It’s Not The Money
The New York Times published an op-ed titled “What’s the Matter With Kansas’ Schools?” about legislative efforts to cut funding levels and the legal action that followed. According to the article, as a result of one lawsuit, Kansas will have to increase per-pupil expenditures by 17 percent.
In addition to recycling the tired “What’s the matter with Kansas?” cliche, the piece seems to believe that school funding drives education excellence. The piece concludes:
Kansans rightfully take pride in their strong public school system. But as Kansas goes, so may go the nation. The Kansas Constitution, like those in other states, demands that every child be given the educational opportunity to meet his or her promise. This requires, at a minimum, adequate and suitable school funding. Governor Brownback and legislators must meet the constitutional command and, by so doing, advance the core American value of equal opportunity for all.
My colleague James Shuls has addressed the canard that increasing education spending increases results; it doesn’t. The “worst in the country” Kansas City (Mo.) School District spends more than $16,000 per pupil. Imagine how much better educated The New York Times must think those students are than, say, Kansas’ neighboring (and nationally renowned) Blue Valley Unified School District, which spends an offensively low $7,361 per student.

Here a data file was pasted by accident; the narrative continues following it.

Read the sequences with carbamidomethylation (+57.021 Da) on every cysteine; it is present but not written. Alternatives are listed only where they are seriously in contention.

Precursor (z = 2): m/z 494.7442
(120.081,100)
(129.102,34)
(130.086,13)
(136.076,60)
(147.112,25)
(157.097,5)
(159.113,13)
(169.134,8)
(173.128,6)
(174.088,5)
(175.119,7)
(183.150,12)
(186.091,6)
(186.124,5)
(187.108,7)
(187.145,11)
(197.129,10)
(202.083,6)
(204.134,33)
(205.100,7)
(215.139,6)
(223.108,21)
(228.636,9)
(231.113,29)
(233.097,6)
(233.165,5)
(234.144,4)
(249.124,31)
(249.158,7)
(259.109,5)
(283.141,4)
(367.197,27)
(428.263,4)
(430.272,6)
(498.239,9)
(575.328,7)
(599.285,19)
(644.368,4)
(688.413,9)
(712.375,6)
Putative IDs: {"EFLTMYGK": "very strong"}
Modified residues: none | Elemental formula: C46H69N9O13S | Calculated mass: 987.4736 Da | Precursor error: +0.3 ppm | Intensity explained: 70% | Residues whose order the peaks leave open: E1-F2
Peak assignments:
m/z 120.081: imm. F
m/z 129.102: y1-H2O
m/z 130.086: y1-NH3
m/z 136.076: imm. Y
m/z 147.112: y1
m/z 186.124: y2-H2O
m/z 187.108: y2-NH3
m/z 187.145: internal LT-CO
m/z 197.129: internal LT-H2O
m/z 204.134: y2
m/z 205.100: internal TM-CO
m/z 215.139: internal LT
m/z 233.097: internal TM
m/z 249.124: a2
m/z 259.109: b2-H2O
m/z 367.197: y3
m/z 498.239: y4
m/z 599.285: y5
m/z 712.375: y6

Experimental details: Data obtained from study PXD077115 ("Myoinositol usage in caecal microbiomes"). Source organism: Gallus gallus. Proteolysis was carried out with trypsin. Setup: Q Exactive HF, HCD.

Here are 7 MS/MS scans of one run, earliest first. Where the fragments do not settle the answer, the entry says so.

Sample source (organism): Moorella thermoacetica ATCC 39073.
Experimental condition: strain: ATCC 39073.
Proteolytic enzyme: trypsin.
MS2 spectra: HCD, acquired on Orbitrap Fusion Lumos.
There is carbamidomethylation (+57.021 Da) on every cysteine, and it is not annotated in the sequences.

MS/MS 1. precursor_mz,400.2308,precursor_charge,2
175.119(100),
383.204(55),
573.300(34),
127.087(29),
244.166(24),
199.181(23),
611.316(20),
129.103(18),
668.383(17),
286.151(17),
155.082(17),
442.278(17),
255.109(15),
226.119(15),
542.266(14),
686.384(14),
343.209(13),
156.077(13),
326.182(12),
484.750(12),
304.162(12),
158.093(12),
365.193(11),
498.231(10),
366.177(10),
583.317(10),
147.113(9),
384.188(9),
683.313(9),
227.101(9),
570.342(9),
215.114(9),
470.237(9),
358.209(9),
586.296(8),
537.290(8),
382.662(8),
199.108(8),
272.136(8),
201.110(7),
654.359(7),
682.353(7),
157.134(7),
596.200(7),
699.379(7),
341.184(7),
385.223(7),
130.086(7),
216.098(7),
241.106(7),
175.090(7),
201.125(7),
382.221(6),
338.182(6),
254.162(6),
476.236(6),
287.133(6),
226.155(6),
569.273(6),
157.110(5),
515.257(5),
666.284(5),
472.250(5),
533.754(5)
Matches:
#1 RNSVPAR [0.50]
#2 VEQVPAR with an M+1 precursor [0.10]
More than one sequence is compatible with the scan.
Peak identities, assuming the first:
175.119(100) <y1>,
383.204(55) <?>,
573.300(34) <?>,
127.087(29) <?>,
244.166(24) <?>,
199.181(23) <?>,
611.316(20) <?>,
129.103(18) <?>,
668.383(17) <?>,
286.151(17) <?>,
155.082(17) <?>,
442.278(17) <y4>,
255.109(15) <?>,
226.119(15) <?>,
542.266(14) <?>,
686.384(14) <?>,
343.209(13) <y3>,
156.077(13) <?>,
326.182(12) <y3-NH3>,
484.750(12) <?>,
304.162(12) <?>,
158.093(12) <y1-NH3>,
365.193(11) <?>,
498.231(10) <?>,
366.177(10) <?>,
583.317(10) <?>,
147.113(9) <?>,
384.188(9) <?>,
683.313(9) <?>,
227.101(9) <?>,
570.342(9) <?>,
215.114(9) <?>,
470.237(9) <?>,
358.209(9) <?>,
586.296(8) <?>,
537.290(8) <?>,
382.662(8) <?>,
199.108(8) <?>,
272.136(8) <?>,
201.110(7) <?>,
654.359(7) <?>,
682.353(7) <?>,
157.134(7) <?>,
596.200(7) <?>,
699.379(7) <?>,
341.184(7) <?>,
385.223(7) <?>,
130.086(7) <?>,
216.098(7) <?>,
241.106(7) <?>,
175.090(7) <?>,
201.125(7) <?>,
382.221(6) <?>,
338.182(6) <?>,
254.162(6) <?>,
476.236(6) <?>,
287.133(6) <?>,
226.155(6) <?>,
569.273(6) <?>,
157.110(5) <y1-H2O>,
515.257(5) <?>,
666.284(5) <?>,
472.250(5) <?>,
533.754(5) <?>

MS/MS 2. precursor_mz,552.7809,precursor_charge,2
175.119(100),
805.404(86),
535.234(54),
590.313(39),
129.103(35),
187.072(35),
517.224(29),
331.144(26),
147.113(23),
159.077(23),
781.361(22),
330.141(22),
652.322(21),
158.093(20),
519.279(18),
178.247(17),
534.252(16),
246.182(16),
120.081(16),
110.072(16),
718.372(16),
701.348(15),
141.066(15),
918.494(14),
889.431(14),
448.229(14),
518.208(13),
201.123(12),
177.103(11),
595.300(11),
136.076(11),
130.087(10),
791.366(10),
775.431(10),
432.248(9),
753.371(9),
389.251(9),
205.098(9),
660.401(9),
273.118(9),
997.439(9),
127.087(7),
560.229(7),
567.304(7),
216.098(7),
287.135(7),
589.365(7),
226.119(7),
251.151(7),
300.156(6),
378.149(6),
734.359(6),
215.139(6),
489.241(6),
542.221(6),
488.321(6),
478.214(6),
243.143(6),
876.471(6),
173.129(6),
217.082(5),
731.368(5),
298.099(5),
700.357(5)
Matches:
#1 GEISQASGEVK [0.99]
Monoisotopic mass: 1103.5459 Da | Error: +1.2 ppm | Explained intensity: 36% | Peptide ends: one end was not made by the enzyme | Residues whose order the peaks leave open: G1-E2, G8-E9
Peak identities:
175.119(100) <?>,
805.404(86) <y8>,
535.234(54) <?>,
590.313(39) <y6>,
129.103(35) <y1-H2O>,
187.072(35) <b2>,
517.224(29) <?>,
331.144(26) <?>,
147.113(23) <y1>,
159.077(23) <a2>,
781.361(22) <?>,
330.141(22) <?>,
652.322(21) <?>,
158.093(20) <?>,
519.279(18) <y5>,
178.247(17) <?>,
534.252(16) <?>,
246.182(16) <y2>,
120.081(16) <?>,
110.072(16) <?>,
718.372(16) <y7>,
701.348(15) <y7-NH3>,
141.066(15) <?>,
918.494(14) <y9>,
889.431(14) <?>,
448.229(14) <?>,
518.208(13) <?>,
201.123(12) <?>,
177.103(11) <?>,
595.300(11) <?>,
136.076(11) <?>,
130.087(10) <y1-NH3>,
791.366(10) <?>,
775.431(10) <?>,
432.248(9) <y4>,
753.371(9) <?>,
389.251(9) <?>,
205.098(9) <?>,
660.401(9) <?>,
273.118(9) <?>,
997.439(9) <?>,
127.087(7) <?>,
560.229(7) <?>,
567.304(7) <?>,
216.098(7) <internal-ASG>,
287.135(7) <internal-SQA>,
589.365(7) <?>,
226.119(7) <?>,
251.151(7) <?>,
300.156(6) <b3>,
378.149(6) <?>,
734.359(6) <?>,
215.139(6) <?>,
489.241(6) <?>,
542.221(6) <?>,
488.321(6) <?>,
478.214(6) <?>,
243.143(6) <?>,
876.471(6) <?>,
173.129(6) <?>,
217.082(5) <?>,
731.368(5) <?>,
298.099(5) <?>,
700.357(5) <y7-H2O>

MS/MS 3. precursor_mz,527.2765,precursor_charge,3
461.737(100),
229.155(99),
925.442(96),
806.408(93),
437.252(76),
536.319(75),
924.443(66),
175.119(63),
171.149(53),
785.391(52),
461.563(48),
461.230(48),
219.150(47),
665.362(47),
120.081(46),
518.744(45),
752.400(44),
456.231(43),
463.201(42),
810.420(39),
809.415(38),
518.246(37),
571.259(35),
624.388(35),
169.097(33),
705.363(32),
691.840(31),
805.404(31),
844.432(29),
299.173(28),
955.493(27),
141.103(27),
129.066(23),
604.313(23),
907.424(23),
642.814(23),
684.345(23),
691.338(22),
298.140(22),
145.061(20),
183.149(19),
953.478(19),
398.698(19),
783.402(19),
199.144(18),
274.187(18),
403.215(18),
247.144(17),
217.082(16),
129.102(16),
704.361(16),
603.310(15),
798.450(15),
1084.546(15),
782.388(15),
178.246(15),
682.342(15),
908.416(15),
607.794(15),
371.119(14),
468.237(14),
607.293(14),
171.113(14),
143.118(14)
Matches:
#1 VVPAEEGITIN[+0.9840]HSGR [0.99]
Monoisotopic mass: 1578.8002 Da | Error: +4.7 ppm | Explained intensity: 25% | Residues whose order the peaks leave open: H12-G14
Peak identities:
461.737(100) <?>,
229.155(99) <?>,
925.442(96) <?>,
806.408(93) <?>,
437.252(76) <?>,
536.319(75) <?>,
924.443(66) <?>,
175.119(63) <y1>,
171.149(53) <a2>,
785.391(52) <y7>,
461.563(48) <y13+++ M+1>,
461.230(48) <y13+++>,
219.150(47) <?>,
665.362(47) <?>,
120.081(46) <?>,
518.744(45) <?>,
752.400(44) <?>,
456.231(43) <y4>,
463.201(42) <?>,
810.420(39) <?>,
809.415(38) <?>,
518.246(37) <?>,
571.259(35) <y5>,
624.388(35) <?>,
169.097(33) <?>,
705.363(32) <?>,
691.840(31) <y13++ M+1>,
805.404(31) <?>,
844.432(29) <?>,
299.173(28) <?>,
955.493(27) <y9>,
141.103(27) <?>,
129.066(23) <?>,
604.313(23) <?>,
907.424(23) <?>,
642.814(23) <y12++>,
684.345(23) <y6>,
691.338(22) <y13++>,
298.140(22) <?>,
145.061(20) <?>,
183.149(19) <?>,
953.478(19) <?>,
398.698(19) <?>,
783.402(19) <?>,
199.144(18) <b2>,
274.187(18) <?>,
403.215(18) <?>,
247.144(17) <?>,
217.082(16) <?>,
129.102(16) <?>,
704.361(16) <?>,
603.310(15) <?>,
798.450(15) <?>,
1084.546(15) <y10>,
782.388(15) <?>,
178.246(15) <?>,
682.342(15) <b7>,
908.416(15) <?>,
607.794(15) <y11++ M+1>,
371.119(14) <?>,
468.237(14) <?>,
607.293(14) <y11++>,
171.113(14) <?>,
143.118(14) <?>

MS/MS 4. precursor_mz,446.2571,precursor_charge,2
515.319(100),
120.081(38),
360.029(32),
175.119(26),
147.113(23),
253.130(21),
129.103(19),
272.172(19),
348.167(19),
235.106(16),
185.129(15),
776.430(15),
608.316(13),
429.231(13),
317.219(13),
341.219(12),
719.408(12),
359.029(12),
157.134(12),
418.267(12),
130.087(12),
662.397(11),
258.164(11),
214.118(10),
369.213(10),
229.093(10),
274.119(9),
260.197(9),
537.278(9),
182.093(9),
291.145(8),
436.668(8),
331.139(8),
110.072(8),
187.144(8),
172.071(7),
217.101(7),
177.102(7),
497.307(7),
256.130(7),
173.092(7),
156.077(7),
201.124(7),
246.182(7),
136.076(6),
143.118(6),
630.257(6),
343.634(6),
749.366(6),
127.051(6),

The Times point would be more effective if there was evidence that the additional spending will help Kansas schools meet the goals the state constitution sets for them. There isn’t any such evidence.